The knock came long after the family had gone to bed. Dr. Waller answered the door nonetheless—in those days, doctors were on call 24 hours a day. Standing on the porch were two swarthy men with long black hair, wide sleeves, intricately stitched vests, and knives. Come with us now, they commanded. The doctor nodded, reached for his medical bag and left the house with one of them on either side.
My grandmother was never sure she saw her husband leave with the gypsies, but she always said she could somehow remember the knives in the men’s hands glinting under the porch light.
The men took my grandfather to their campsite and, still in lockstep, marched him to within a circle of women attending to one of their own. I don’t know that the gypsies had princesses, but she was of that caliber. The woman apparently had been in labor for many hours. She was gray with pain and close to death.
In my imagination, my grandfather stands still for a moment. He has already lost one woman in childbirth. He takes a deep, calm breath, looking at that moment exactly like the sepia photograph of him that, after his death, my grandmother always kept on her bureau. Carefully, he sets his bag down on a blanket next the woman and kneels beside her. He washes his hands in a pail of water. Then, he goes to work.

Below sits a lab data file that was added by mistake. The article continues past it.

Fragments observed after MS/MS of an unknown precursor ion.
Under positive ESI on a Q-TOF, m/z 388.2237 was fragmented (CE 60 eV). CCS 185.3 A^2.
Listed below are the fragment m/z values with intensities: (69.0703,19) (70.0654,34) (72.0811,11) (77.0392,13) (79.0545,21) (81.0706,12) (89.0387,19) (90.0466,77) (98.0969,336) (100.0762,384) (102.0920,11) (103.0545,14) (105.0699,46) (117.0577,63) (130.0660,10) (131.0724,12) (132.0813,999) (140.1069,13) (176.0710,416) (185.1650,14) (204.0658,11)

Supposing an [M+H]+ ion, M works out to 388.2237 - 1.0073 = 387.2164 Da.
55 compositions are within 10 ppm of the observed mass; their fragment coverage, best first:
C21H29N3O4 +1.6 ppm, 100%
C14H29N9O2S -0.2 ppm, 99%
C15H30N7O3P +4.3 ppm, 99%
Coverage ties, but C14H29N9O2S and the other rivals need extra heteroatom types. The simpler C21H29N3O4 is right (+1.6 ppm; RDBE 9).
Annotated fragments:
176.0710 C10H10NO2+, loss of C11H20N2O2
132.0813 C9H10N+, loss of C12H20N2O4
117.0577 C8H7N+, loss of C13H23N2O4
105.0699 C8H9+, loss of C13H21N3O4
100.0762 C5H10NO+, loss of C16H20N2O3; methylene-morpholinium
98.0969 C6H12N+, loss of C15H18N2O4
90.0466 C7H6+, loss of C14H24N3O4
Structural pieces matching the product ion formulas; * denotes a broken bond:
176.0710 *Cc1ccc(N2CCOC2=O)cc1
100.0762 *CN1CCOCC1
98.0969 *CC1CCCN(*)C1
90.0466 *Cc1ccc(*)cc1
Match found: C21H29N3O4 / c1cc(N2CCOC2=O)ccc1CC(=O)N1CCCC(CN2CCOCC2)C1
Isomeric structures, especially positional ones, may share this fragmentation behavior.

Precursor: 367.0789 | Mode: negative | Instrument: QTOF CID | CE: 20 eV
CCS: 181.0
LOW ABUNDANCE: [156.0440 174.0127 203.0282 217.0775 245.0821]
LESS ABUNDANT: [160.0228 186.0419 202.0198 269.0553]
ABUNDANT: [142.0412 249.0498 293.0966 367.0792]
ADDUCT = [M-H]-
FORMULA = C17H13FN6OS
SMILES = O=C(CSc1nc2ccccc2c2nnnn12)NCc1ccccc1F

Some hours later, the knives are put away. It is not necessary for a gypsy to threaten this white man to make him do his best.
I know that the gypsy princess lived. I know this not because I remember the end of the story I’m telling you. I don’t remember the end of the story. But I do remember what my grandmother told me about my grandfather:
In a career spanning four decades, most of that time as the only doctor in Angola, Indiana, my grandfather delivered thousands of babies. He drove a horse and buggy, or later on a Ford Model T, to outlying farms where births were often already in progress by the time he could be summoned and arrive. He delivered babies with frightened husbands or children as assistants. He delivered babies in antique bedsteads, on scrubbed kitchen tables, even on un-scrubbed floors. He delivered babies with no more equipment than would fit in the same kind of medical bag you now see only in old movies. Despite all that, my grandfather lost only one woman in childbirth.
The woman was his wife. The child was my mother.
In my imagination, the circle of gypsies opens. My grandfather sees the amount of blood on the blankets. He stands very still for a moment, grief slicing through him like a knife. Then, he takes a deep, calm breath. Life. Only life. This woman will not die. His pain will be with him forever, but this woman, and her child, too, will live.
When he goes to work, his mind is clear, and his hands are strong and steady.
A version of this memoir was published previously as the featured essay in the online bioStories and in the Winter/Spring 2014: Volume 4, Issue 1 print version of the magazine. The title in that publication is “A Deep Calm Breath.”